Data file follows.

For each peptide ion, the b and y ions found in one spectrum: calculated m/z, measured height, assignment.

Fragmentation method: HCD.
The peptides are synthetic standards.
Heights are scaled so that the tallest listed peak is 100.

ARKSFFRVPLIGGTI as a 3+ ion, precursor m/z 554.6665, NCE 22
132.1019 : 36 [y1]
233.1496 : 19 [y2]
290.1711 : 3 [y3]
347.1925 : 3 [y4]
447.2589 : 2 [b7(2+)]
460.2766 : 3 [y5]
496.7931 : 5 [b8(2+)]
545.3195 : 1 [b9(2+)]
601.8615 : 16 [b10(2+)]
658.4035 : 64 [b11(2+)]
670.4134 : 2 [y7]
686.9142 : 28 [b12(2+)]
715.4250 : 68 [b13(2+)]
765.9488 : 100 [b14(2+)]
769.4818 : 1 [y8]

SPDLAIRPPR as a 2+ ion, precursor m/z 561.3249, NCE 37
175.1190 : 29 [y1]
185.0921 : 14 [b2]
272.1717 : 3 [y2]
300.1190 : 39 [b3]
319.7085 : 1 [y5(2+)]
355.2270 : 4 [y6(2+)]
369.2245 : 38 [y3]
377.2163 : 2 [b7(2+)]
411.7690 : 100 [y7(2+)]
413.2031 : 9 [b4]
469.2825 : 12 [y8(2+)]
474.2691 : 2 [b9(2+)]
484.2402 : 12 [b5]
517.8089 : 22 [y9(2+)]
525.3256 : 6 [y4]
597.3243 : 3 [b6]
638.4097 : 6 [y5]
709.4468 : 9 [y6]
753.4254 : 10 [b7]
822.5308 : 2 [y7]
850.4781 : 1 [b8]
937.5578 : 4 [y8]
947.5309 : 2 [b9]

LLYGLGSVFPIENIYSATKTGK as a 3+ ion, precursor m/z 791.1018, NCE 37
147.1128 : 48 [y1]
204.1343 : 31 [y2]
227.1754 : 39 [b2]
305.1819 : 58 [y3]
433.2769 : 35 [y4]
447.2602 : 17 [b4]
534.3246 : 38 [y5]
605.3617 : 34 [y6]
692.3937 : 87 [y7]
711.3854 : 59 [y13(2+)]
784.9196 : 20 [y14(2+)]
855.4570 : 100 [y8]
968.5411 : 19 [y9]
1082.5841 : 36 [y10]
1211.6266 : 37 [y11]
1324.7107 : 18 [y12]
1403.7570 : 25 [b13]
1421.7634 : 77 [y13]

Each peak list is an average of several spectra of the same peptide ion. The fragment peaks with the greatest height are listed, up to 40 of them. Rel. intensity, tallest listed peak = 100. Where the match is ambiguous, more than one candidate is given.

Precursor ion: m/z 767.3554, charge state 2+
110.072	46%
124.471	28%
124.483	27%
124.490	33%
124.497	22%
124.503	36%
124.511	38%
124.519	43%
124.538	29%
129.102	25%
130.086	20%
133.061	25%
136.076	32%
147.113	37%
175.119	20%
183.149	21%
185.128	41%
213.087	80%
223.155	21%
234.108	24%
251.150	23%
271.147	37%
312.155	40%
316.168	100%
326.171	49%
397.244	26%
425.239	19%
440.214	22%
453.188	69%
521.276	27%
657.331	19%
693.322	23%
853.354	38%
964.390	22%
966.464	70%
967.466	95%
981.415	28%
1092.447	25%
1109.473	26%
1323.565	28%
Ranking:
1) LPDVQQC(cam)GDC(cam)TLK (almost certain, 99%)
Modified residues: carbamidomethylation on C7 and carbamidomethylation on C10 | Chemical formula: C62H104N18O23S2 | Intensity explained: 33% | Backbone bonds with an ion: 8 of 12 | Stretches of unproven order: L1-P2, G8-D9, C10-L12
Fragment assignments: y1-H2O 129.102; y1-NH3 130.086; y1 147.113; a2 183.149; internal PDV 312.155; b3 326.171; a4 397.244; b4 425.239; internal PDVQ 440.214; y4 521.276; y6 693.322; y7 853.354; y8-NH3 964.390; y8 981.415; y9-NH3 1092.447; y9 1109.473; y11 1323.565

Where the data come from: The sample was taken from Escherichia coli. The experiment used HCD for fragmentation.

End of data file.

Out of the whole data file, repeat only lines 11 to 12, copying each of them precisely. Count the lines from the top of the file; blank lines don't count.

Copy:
460.2766 : 3 [y5]
496.7931 : 5 [b8(2+)]